MAGNET hits the road: 2nd annual workshop in California

After the success of our first workshop in Vancouver, which focused on analytical techniques and applications in geochemistry, we knew we wanted to try something different.  This year, we hit the road for hands-on geology and volcanology training in the unparalleled natural laboratory of California (June 14-21, 2014).

We were a large and diverse group – 25 participants from the undergraduate to postdoctoral level, plus staff and faculty – from McGill, University of Toronto, Université du Québec à Chicoutimi and UBC.  Some of the trainees had met in Vancouver but there were many new faces to welcome.

“It was great to re-connect with the MAGNET trainees at other universities and spend a good time together in the field, camping and learning.”

The first field site was the 16 x 32 km Long Valley caldera east of the central Sierra Nevada Range, which formed as a result of the catastrophic Bishop Tuff “super eruption” about 760,000 years ago.  We started with a gondola ride up to the top of Mammoth Mountain (3370 m), a lava dome complex with stunning views of the entire expanse of the caldera, to give participants an overview of the main features and sense of scale.  In the afternoon, we visited the Lower Rock Creek canyon, Bishop pumice quarry and Owens River gorge where we saw various expressions of the Bishop Tuff (welded to non-welded, proximal to distal), including pumice fall and pyroclastic flow deposits, and features such as fiamme, columnar jointing and rosettes. We ended the day getting lost but eventually found the highway (it would not have been a geology field trip without some off-roading!).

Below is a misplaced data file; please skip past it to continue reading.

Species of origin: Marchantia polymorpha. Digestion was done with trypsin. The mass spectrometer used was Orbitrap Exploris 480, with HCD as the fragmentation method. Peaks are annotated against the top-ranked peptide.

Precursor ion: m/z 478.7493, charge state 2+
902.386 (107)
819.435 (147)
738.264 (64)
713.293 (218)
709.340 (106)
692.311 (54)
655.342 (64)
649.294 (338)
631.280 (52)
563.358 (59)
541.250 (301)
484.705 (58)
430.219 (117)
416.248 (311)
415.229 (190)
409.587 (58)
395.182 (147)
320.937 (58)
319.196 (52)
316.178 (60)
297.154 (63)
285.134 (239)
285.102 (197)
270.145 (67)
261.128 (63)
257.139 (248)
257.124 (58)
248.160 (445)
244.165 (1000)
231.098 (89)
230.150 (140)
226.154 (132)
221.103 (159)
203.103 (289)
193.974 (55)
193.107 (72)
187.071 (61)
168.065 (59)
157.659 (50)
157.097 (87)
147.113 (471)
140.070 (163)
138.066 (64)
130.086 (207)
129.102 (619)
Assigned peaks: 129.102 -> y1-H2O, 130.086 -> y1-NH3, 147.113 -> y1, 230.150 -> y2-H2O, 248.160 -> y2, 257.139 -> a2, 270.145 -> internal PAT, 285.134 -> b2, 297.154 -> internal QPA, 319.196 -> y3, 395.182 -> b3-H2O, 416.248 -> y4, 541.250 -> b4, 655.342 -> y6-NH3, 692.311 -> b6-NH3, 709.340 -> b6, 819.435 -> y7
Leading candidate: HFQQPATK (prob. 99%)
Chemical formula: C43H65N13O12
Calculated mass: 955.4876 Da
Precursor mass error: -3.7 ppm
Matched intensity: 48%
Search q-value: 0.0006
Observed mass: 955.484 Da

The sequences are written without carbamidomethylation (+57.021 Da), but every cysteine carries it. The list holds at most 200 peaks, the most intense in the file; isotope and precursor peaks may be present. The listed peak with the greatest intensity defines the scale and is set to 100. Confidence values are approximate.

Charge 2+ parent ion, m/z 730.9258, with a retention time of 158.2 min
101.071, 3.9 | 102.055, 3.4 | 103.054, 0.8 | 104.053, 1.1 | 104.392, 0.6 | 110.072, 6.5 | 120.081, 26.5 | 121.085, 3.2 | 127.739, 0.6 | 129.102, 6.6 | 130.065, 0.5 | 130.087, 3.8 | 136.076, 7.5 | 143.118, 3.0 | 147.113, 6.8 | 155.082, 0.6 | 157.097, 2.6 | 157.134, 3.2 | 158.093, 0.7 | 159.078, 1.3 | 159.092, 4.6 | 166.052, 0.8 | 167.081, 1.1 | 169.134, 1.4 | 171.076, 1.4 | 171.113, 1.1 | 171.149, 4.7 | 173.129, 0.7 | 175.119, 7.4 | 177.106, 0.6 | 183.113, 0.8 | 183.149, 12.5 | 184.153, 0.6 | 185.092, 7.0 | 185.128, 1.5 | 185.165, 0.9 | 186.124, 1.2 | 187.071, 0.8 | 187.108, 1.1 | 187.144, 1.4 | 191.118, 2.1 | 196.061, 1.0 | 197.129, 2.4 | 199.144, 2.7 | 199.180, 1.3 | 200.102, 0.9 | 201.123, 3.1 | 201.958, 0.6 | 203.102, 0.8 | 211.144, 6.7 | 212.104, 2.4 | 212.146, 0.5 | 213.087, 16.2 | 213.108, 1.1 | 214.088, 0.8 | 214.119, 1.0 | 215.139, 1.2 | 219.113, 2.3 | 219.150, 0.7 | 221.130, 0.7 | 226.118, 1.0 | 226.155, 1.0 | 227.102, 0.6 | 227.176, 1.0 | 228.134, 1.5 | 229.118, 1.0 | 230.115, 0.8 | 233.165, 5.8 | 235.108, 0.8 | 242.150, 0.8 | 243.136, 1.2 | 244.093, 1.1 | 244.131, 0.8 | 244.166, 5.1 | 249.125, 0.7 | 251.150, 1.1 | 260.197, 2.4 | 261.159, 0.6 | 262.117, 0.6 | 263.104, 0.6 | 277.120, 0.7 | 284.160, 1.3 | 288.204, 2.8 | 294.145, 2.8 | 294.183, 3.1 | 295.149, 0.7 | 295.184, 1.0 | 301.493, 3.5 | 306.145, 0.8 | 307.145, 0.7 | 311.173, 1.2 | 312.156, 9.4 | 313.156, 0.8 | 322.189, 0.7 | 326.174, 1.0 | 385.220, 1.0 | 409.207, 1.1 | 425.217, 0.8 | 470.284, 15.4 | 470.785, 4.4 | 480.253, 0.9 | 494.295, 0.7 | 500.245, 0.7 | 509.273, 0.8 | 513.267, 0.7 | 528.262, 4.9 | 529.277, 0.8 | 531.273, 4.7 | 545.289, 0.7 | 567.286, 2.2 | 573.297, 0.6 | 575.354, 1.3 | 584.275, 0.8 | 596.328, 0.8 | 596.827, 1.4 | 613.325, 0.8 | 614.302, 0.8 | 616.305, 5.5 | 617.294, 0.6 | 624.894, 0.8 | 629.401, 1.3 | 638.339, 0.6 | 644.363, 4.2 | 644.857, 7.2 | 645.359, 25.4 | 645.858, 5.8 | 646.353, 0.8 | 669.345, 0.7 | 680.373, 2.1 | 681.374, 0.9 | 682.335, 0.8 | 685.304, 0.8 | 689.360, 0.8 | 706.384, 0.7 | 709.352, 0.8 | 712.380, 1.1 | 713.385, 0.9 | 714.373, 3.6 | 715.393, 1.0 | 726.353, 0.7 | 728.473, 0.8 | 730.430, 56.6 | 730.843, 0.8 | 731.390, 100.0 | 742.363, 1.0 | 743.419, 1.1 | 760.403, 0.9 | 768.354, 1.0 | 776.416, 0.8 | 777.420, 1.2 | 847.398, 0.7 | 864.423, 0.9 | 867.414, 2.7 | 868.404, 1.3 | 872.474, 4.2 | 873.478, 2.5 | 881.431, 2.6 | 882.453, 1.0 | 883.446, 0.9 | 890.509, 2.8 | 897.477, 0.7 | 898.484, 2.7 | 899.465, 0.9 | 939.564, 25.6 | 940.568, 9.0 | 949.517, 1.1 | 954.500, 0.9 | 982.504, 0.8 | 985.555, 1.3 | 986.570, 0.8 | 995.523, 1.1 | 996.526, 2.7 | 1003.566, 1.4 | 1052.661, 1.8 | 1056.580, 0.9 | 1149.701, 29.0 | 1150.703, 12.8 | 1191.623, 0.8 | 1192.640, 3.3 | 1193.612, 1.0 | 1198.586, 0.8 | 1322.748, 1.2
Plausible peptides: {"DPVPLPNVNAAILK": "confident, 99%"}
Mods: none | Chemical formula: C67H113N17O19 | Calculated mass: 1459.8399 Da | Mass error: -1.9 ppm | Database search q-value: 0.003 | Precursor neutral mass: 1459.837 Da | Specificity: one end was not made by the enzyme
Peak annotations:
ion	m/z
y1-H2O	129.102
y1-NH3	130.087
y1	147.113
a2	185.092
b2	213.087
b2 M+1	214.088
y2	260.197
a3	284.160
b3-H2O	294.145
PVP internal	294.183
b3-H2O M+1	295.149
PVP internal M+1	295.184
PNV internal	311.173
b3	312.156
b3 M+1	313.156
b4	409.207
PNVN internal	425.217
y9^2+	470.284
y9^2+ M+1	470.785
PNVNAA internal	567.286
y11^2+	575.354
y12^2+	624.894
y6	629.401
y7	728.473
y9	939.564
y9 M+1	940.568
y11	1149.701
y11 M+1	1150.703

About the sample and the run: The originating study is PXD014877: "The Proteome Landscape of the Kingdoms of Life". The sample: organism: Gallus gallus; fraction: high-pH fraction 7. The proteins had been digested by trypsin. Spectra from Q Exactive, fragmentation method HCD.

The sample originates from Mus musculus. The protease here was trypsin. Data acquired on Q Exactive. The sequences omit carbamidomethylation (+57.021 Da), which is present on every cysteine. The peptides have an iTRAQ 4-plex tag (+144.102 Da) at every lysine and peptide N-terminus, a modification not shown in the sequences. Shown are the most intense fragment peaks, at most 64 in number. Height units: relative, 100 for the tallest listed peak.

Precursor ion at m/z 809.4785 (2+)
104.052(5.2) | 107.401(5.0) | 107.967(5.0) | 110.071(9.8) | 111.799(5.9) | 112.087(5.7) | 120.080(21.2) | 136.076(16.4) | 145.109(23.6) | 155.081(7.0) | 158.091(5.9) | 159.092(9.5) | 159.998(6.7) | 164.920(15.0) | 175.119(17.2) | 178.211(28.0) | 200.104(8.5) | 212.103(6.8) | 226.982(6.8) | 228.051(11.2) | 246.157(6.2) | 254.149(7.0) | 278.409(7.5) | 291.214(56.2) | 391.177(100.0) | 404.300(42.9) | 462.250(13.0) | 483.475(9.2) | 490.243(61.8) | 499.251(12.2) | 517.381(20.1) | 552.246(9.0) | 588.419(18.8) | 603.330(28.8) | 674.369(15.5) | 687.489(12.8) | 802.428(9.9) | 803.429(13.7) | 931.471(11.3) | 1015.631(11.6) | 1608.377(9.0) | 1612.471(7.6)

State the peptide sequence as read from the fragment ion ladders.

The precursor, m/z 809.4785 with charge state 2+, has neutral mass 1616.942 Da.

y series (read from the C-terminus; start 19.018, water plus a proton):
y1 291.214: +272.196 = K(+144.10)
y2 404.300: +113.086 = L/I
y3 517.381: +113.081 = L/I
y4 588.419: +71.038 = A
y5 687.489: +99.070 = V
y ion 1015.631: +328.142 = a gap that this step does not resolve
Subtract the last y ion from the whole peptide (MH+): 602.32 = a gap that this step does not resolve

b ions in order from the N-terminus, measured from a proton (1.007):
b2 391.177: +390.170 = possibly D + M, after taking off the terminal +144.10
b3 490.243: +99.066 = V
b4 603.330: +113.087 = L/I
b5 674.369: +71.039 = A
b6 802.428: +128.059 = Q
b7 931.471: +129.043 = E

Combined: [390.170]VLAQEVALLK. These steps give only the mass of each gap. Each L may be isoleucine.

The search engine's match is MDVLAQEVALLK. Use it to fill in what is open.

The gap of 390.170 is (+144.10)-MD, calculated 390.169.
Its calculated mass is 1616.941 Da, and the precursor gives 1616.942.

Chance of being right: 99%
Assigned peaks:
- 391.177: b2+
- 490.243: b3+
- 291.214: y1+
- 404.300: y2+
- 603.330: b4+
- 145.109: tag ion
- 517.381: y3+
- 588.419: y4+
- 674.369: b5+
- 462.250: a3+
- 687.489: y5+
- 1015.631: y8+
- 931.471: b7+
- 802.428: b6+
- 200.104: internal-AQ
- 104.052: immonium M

Day 2 began with a visit to Earthquake Fault, a 20 m deep fissure that opened 550-650 years ago during a period of intense volcanic activity, followed by a look at the Hot Creek flow, a 288 ka rhyolite lava flow with great examples of spherulites.  Later we spent some time at Mono Lake to investigate the tufa towers, calcareous deposits that formed when calcium in freshwater springs combined with carbonate in the saline lakewater.  A hike up Panum Crater, with its well-preserved ejecta ring and central dome, gave us a chance to see banded obsidian and “breadcrust” bombs.  After a much-needed ice cream break, we finished the day with a quick stop to look at rafted pumice blocks.

The third morning, we took a shuttle to Devil’s Postpile, a spectacular display of columnar jointed basalt.  The rest of the day was spent learning more about the Inyo craters, a chain of silicic lava domes similar to the northern-lying Mono craters seen the previous day. At Obsidian Dome we examined obsidian that was highly vesicular, where gas-rich magma from the interior of the flow has been squeezed up to the surface.  The day concluded with the final project presentation of MAGNET trainee Kalina Malowany at Glass Creek Dome, where classic “marble cake” magma mixing textures can be found.  Kalina explained the mineralogy and geochemistry of the two magmas, which supports derivation from different magmatic systems and subsequent interaction along interconnecting dikes just prior to eruption.

“I feel like I arrived at this field workshop with very minimal knowledge of volcanoes, and I gained an appreciation and a good understanding for how they actually work.”